Guest opinion: Oil, ethanol build cleaner economy

Source: By Doug Durante, Billings Gazette    • Posted: Wednesday, June 28, 2017

The May 27 guest opinion from David Tyler on ethanol is a display of ignorance and part of an orchestrated attempt by special interests to twist and distort the facts to paint a completely false picture.

For starters, there is no such thing as an ethanol mandate. The Renewable Fuel Standard (RFS) , passed on two separate occasions through both a Republican and Democratic Congress requires refiners and importers to augment their slate of products with a small percentage of renewable fuels, of which ethanol is one. They choose ethanol to comply with the law because they make money off it and many own ethanol facilities.

Tyler’s assertion that we have achieved energy independence and biofuels had nothing to do with that is preposterous. At the time of the creation of the RFS, U.S. petroleum imports were surpassing 60 percent and climbing. Ten percent ethanol blends, supplemented by E85 and biodiesel, reversed that trend long before the resurgence of domestic oil production. And we are hardly energy independent. We may be a net exporter of oil but still subject to the whims of foreign countries and global events.

Next he goes to an old favorite — that we use 40 percent of the corn crop for ethanol production. The corn that is used is feed-grain corn, and after extracting the starch content, the bulk is returned to the feed chain as a higher protein and higher value animal feed. So the net corn usage for ethanol production is less than half that amount. That is like saying something cost a dollar when it is in fact 50 cents, you just forgot to count the change.

As for the cost of corn, it is simply irresponsible to tell your readers the price of corn has doubled. Corn today at approximately $3.50 per bushel is less than it was a when the RFS was established more than a decade ago. It is the demand created by the RFS for corn that has ushered in a new era of efficiency and productivity that allows American corn farmers to produce plenty of feed, food and fuel. To suggest our use of corn is in any way contributing to hunger and famine is shameful. Tyler should hire some barges and I’ll meet him at any port in the United States and give him all the grain he can handle.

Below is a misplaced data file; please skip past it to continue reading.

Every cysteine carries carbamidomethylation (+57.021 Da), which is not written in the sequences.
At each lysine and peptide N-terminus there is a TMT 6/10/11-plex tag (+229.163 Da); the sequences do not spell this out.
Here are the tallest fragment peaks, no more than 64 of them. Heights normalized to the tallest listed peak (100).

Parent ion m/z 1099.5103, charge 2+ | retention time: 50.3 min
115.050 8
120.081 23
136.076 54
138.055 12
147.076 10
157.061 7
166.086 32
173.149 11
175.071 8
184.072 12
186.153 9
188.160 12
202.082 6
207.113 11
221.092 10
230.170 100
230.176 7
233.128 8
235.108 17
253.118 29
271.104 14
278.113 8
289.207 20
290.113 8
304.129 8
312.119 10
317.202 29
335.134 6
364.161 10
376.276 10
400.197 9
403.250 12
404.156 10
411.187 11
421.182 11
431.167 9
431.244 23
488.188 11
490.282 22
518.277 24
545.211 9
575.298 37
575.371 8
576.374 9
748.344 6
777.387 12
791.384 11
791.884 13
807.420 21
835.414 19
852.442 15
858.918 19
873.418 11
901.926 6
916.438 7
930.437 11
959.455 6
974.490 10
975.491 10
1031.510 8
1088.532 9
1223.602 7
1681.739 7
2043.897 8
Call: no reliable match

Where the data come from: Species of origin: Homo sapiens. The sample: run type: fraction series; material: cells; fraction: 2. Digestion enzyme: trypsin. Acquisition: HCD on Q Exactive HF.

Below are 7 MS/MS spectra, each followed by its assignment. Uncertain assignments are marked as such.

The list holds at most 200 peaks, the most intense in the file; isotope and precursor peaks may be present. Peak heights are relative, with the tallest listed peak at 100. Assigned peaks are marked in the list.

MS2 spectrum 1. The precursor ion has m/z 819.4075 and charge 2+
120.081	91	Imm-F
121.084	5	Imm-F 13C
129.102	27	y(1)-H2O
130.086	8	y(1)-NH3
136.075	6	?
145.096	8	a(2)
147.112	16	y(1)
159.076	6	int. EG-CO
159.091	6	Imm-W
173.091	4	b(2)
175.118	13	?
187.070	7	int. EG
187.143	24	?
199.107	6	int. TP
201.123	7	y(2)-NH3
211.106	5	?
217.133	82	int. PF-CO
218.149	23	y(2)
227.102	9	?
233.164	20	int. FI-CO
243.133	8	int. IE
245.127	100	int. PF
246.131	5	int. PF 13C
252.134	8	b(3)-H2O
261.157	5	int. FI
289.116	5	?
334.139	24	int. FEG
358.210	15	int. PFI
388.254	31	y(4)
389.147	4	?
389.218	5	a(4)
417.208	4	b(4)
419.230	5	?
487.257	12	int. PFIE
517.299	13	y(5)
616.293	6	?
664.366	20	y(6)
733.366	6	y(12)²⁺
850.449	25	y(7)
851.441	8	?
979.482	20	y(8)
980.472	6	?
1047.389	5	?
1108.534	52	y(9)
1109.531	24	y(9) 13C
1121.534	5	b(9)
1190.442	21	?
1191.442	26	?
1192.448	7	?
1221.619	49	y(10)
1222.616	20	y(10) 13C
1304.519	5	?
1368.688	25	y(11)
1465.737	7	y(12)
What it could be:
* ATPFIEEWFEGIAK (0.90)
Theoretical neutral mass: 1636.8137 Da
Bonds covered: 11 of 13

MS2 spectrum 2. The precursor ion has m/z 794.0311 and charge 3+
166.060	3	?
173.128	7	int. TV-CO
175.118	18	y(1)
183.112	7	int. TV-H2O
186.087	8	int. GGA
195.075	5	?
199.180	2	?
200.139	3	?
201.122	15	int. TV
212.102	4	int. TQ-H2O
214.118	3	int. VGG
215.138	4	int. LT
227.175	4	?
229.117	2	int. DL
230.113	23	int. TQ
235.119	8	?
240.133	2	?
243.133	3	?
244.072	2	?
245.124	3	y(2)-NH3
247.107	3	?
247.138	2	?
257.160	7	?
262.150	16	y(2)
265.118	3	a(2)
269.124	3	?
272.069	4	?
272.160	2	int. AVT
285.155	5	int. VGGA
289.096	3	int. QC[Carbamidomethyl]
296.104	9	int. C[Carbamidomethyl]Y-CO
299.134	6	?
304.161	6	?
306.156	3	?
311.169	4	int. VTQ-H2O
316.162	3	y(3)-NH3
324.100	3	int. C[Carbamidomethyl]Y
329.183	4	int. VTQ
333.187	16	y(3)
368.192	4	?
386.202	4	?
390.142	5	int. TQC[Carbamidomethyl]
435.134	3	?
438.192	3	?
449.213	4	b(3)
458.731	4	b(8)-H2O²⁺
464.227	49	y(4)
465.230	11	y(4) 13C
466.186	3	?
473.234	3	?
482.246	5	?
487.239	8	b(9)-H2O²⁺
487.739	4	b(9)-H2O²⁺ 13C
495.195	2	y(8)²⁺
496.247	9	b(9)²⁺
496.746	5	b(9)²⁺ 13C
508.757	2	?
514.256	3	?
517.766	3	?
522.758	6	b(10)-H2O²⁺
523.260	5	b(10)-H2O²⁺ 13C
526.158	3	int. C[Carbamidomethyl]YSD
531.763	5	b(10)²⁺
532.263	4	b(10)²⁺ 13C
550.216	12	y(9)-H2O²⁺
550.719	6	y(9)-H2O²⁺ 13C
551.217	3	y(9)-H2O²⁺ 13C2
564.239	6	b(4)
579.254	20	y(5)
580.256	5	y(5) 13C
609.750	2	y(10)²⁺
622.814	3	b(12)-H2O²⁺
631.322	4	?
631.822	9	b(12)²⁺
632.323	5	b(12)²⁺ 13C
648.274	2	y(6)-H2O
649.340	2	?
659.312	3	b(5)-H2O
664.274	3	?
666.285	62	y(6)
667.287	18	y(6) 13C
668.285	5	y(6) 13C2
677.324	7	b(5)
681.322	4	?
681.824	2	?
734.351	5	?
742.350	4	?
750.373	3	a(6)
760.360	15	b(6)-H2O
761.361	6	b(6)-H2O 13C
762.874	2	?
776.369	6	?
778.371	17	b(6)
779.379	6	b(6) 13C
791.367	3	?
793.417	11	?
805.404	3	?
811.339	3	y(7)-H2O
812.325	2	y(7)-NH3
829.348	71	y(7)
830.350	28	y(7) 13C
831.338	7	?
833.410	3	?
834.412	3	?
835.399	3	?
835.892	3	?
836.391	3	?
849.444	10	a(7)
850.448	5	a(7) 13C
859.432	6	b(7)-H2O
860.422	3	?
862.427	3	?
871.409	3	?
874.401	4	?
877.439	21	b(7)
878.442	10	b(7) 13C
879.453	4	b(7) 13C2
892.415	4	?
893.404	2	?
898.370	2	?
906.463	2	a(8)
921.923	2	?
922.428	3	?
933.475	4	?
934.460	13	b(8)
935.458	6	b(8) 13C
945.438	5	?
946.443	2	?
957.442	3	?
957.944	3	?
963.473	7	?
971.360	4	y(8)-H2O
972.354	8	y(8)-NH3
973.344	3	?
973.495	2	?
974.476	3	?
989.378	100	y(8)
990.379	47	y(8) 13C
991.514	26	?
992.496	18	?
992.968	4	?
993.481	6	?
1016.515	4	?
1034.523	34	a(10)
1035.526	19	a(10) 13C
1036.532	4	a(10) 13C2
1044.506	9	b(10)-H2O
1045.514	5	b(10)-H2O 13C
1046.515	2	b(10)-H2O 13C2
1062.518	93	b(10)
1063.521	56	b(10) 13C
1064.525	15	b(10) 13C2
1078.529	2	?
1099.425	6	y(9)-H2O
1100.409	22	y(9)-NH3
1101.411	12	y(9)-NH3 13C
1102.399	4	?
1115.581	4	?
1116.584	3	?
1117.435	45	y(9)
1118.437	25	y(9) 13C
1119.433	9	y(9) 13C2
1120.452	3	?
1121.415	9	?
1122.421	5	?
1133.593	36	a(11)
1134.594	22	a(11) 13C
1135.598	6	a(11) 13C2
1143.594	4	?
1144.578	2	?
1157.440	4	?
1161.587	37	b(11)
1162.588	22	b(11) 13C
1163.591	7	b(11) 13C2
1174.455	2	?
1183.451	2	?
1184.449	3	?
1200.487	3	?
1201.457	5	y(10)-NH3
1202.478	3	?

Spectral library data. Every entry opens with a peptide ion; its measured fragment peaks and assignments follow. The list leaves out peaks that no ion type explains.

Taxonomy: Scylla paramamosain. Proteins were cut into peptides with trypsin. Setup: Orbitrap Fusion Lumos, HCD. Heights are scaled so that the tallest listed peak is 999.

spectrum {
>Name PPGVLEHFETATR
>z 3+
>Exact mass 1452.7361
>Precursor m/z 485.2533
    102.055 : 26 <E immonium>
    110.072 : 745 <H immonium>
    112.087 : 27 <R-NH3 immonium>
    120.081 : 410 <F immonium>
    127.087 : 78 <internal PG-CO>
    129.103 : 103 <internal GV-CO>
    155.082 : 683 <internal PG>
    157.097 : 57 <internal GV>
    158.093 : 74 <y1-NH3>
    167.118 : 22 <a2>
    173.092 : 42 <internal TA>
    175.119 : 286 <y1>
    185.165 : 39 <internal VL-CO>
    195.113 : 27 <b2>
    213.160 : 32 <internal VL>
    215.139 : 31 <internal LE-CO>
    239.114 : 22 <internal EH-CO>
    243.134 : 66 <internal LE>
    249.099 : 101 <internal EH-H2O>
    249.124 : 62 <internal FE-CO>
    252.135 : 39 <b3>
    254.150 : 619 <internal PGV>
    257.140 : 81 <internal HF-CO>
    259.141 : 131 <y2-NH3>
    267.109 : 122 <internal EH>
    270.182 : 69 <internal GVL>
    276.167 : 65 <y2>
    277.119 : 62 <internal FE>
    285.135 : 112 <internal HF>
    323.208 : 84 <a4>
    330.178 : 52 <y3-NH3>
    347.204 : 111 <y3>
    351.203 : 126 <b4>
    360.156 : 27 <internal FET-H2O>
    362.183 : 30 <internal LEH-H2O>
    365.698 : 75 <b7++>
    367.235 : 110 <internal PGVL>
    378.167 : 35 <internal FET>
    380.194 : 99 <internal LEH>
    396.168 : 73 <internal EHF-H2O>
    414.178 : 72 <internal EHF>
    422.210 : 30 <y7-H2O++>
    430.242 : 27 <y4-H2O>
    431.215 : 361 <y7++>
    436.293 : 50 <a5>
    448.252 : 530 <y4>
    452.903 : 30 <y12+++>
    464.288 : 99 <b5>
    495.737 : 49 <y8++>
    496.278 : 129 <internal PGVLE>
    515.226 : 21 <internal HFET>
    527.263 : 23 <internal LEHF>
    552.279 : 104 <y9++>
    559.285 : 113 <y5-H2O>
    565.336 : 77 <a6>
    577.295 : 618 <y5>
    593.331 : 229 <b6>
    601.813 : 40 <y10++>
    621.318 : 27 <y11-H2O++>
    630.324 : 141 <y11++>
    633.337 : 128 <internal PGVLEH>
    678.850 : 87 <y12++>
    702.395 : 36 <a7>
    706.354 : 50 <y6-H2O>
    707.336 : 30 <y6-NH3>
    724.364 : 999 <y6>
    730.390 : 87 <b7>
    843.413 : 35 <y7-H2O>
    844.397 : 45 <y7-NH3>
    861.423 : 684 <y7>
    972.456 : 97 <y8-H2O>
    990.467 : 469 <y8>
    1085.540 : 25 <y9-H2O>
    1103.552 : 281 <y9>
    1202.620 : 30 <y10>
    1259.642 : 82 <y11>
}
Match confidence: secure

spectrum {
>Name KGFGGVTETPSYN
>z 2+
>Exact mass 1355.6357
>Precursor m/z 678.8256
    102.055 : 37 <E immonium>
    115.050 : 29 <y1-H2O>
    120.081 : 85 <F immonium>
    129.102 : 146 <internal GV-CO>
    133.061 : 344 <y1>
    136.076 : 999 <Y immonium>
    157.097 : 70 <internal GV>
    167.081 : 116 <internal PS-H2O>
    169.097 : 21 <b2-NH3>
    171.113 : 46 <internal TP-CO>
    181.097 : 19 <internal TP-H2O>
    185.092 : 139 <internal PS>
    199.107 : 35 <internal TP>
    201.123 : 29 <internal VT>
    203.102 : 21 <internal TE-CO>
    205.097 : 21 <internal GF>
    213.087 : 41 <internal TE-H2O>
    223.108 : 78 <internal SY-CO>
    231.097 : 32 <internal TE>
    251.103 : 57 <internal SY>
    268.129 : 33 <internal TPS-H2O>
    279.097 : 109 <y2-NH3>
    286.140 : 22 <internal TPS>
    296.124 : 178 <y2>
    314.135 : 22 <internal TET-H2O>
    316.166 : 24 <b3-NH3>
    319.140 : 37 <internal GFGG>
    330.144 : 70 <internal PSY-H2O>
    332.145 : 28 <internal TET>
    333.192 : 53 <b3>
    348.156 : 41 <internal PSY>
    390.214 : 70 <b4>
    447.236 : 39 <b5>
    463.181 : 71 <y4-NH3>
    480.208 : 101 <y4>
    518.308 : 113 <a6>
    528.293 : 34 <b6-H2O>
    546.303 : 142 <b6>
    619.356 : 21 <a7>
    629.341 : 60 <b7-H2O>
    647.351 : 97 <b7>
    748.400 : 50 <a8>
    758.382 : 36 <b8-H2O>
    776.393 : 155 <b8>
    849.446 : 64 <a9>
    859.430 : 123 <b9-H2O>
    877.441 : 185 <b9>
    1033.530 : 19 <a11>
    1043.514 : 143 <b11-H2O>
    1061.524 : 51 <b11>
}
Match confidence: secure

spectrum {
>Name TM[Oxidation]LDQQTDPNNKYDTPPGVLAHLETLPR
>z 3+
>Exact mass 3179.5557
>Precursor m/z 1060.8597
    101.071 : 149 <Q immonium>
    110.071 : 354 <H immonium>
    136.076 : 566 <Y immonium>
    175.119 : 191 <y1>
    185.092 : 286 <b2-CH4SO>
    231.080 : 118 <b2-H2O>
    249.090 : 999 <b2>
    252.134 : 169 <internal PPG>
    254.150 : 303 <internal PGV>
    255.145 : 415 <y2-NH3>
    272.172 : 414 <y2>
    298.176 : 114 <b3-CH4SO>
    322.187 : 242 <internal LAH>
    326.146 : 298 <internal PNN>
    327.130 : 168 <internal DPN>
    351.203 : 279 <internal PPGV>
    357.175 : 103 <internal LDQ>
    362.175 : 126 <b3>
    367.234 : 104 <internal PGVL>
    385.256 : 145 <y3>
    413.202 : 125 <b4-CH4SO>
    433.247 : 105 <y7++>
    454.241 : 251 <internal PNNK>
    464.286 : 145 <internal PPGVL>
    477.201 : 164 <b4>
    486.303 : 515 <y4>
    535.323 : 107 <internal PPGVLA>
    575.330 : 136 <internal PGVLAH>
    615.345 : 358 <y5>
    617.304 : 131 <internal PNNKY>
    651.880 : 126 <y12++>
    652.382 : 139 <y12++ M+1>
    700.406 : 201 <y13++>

He references “a number of studies” challenging the environmental benefits of ethanol. Show me those studies and for every one I’ll show five that say the opposite. Ethanol reduces every criteria pollutant for ozone and smog while reducing CO2 emissions by 30-50 percent, including counting the energy inputs. It replaces the benzene and other carcinogens in gasoline and even adjusting for a lower energy content, is less expensive than gasoline and provides more benefits. It is a multi-billion dollar domestic industry employing hundreds of thousands of people and lowering the cost of fuel and food.

Tyler would like to see all those ethanol jobs transferred to the oil industry when, in fact, the two can work together and provide us with a cleaner, domestic fuel that creates jobs in both sectors and makes us truly energy independent. But first we have to deal with the facts and his article fails in that regard.

Douglas A. Durante is executive director of the Clean Fuels Development Coalition in Bethesda, Maryland.